The election-contest proceeding operates under a loser-pays system -- so if Coleman loses, his campaign committee would have to pay all the legal costs of Team Franken. Those numbers aren't publicly available, but Schultz estimates it at anywhere between $1-3 million.

And it's also normal procedure in such civil cases, Schultz explains, for a losing party that appeals to then be served a court order requiring them to place in escrow the amount for which they are currently liable. So if Franken's lawyers are smart people -- and nobody would doubt that they are -- Schultz sees it as very likely that they would seek to force Coleman's committee to procure millions of dollars up front just so they could start an appeal.

Coleman (read: the NRSC and RNC) would have to put up millions of dollars in advance just to have the appeal heard. The question then becomes: Is it worth it to the Washington Republican establishment to dump a couple million bucks in exchange for a Franken-less Senate for an extra two months? My guess is that they'll decide against such an "investment," but it won't shock me if Republicans pony up the cash either.

3) Norm Coleman, upon losing his state Supreme Court appeal, could further appeal to the U.S. Supreme Court, claiming that the equal protection clause of the U.S. Constitution was violated. Of course, Coleman would still have to depend on D.C. GOP big bucks to fund his continued legal challenge. Now, here's why this might not happen. While an election certificate can't be issued while state-level appeals are underway, some interpretations of the standard suggest that an election certificate can be issues once state-level appeals have been attended to, even if appeals are ongoing in a federal court:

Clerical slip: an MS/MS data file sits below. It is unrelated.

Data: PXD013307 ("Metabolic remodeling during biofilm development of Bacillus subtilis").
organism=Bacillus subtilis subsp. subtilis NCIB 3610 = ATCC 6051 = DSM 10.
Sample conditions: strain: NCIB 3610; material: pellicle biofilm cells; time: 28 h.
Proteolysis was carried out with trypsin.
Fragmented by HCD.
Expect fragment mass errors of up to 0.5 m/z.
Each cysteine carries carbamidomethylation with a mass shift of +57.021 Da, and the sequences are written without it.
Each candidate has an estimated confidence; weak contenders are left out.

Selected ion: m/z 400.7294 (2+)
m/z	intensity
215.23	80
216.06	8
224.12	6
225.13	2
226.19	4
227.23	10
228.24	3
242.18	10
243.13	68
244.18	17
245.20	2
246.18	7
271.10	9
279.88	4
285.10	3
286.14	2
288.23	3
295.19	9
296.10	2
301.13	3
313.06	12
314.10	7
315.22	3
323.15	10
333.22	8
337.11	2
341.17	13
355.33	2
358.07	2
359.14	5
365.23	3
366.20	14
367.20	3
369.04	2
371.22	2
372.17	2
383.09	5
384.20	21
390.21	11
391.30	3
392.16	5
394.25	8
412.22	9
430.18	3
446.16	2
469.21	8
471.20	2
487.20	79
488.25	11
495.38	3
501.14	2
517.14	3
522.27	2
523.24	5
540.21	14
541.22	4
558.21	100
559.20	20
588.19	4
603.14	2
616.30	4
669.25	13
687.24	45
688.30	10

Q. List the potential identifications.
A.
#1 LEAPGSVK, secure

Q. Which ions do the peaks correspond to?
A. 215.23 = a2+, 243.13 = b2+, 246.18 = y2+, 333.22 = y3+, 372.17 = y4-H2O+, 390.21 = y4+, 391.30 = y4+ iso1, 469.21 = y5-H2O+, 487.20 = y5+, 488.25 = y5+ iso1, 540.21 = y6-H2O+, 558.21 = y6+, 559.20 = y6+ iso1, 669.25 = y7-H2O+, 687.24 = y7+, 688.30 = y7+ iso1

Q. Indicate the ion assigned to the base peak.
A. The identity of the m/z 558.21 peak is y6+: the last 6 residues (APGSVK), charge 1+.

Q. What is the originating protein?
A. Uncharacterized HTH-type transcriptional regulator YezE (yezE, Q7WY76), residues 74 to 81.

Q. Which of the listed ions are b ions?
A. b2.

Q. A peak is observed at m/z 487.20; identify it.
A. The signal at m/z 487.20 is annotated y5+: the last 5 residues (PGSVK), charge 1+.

Specifically, the justices, writing unanimously, apparently tipped their hand on on how they will rule on the question of whether Franken will be entitled to a certificate if Norm Coleman tries to keep the case going in a federal court or in the U.S. Supreme Court. The Minnesota Supremes apparently indicated that, under that scenario, Franken gets his certificate when the state process is done, even if it's still alive in federal court. ...

In writing the ruling, the state Supremes described the statute on certificates as providing that "a certificate of election cannot be issued until the state courts have finally decided an election contest."

If we further assume that this interpretation is accurate, and Senator-elect Franken receives his election certificate after the state Supreme Court appeal is heard and dismissed - and is, therefore, seated in the U.S. Senate - Republican leadership loses its incentive to prolong the legal battle and stops funding Coleman's legal team. As such, Coleman simply can't afford to move forward (though it is irrelevant if he did because he lost), and we have a seated Senator Franken.

So which of the three will happen? We probably won't know that any sooner than we know the three-judge panel's decision. What we do know is that Coleman's prolonging of the case any further is dependent on D.C. GOP money; and, we should expect Coleman to be working the phones for the next few weeks to the NRSC, RNC, and fellow Senators explaining why his appeal would be a good investment.